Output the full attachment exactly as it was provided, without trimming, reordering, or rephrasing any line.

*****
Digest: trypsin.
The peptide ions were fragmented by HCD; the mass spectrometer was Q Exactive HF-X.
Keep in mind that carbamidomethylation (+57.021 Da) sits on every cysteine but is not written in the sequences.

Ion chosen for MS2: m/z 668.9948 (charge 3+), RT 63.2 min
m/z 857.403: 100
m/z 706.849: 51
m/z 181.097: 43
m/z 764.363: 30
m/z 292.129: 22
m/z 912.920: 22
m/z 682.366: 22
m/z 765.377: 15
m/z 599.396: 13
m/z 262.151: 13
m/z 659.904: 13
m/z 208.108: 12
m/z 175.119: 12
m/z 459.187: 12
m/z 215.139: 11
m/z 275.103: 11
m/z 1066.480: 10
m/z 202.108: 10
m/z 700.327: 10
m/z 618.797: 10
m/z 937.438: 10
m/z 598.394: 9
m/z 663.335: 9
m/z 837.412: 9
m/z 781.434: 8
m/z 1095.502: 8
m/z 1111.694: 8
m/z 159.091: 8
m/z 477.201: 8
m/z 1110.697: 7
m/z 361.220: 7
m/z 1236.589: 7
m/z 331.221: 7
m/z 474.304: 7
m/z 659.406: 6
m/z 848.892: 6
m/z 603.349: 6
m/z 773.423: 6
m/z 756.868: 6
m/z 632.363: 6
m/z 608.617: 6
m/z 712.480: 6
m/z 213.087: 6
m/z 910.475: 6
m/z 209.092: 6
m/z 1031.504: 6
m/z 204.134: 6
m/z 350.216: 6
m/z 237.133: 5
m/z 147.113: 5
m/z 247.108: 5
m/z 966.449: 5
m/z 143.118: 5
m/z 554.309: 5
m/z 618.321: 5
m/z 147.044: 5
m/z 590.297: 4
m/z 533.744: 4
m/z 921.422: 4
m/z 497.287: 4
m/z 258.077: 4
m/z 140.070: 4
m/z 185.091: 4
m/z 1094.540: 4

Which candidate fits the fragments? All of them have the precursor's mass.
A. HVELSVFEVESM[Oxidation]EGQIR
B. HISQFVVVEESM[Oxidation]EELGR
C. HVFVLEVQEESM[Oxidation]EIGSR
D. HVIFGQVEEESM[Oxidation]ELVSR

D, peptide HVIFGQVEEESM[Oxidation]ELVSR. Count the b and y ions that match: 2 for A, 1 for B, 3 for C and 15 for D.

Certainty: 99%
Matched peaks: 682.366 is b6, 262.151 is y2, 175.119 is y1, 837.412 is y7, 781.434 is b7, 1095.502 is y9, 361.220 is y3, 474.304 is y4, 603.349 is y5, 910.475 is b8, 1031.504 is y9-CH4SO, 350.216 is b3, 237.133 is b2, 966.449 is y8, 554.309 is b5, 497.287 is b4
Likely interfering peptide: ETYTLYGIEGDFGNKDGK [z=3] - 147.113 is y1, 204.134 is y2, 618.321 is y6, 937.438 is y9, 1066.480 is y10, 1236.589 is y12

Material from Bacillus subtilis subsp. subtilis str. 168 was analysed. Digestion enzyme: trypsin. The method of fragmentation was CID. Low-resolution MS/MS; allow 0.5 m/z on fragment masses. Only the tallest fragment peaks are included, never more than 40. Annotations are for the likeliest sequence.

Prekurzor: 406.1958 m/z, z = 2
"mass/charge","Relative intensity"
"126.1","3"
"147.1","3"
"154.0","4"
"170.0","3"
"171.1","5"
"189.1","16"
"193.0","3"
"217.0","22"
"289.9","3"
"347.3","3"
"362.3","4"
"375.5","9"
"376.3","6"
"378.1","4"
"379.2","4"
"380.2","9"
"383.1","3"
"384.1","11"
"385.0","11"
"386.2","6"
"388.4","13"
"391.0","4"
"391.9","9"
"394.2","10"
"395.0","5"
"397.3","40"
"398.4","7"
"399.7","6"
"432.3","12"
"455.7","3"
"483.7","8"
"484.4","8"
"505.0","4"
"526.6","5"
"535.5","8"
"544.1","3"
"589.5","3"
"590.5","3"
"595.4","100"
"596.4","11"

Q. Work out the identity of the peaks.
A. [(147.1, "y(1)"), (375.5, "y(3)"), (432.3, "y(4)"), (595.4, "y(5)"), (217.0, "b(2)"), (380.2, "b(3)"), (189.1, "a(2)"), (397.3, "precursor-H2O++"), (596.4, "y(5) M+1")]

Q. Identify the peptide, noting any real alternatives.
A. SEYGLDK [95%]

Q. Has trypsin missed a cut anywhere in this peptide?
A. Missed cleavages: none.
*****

Digest: trypsin.
The peptide ions were fragmented by HCD; the mass spectrometer was Q Exactive HF-X.
Keep in mind that carbamidomethylation (+57.021 Da) sits on every cysteine but is not written in the sequences.

Ion chosen for MS2: m/z 668.9948 (charge 3+), RT 63.2 min
m/z 857.403: 100
m/z 706.849: 51
m/z 181.097: 43
m/z 764.363: 30
m/z 292.129: 22
m/z 912.920: 22
m/z 682.366: 22
m/z 765.377: 15
m/z 599.396: 13
m/z 262.151: 13
m/z 659.904: 13
m/z 208.108: 12
m/z 175.119: 12
m/z 459.187: 12
m/z 215.139: 11
m/z 275.103: 11
m/z 1066.480: 10
m/z 202.108: 10
m/z 700.327: 10
m/z 618.797: 10
m/z 937.438: 10
m/z 598.394: 9
m/z 663.335: 9
m/z 837.412: 9
m/z 781.434: 8
m/z 1095.502: 8
m/z 1111.694: 8
m/z 159.091: 8
m/z 477.201: 8
m/z 1110.697: 7
m/z 361.220: 7
m/z 1236.589: 7
m/z 331.221: 7
m/z 474.304: 7
m/z 659.406: 6
m/z 848.892: 6
m/z 603.349: 6
m/z 773.423: 6
m/z 756.868: 6
m/z 632.363: 6
m/z 608.617: 6
m/z 712.480: 6
m/z 213.087: 6
m/z 910.475: 6
m/z 209.092: 6
m/z 1031.504: 6
m/z 204.134: 6
m/z 350.216: 6
m/z 237.133: 5
m/z 147.113: 5
m/z 247.108: 5
m/z 966.449: 5
m/z 143.118: 5
m/z 554.309: 5
m/z 618.321: 5
m/z 147.044: 5
m/z 590.297: 4
m/z 533.744: 4
m/z 921.422: 4
m/z 497.287: 4
m/z 258.077: 4
m/z 140.070: 4
m/z 185.091: 4
m/z 1094.540: 4

Which candidate fits the fragments? All of them have the precursor's mass.
A. HVELSVFEVESM[Oxidation]EGQIR
B. HISQFVVVEESM[Oxidation]EELGR
C. HVFVLEVQEESM[Oxidation]EIGSR
D. HVIFGQVEEESM[Oxidation]ELVSR

D, peptide HVIFGQVEEESM[Oxidation]ELVSR. Count the b and y ions that match: 2 for A, 1 for B, 3 for C and 15 for D.

Certainty: 99%
Matched peaks: 682.366 is b6, 262.151 is y2, 175.119 is y1, 837.412 is y7, 781.434 is b7, 1095.502 is y9, 361.220 is y3, 474.304 is y4, 603.349 is y5, 910.475 is b8, 1031.504 is y9-CH4SO, 350.216 is b3, 237.133 is b2, 966.449 is y8, 554.309 is b5, 497.287 is b4
Likely interfering peptide: ETYTLYGIEGDFGNKDGK [z=3] - 147.113 is y1, 204.134 is y2, 618.321 is y6, 937.438 is y9, 1066.480 is y10, 1236.589 is y12

Material from Bacillus subtilis subsp. subtilis str. 168 was analysed. Digestion enzyme: trypsin. The method of fragmentation was CID. Low-resolution MS/MS; allow 0.5 m/z on fragment masses. Only the tallest fragment peaks are included, never more than 40. Annotations are for the likeliest sequence.

Prekurzor: 406.1958 m/z, z = 2
"mass/charge","Relative intensity"
"126.1","3"
"147.1","3"
"154.0","4"
"170.0","3"
"171.1","5"
"189.1","16"
"193.0","3"
"217.0","22"
"289.9","3"
"347.3","3"
"362.3","4"
"375.5","9"
"376.3","6"
"378.1","4"
"379.2","4"
"380.2","9"
"383.1","3"
"384.1","11"
"385.0","11"
"386.2","6"
"388.4","13"
"391.0","4"
"391.9","9"
"394.2","10"
"395.0","5"
"397.3","40"
"398.4","7"
"399.7","6"
"432.3","12"
"455.7","3"
"483.7","8"
"484.4","8"
"505.0","4"
"526.6","5"
"535.5","8"
"544.1","3"
"589.5","3"
"590.5","3"
"595.4","100"
"596.4","11"

Q. Work out the identity of the peaks.
A. [(147.1, "y(1)"), (375.5, "y(3)"), (432.3, "y(4)"), (595.4, "y(5)"), (217.0, "b(2)"), (380.2, "b(3)"), (189.1, "a(2)"), (397.3, "precursor-H2O++"), (596.4, "y(5) M+1")]

Q. Identify the peptide, noting any real alternatives.
A. SEYGLDK [95%]

Q. Has trypsin missed a cut anywhere in this peptide?
A. Missed cleavages: none.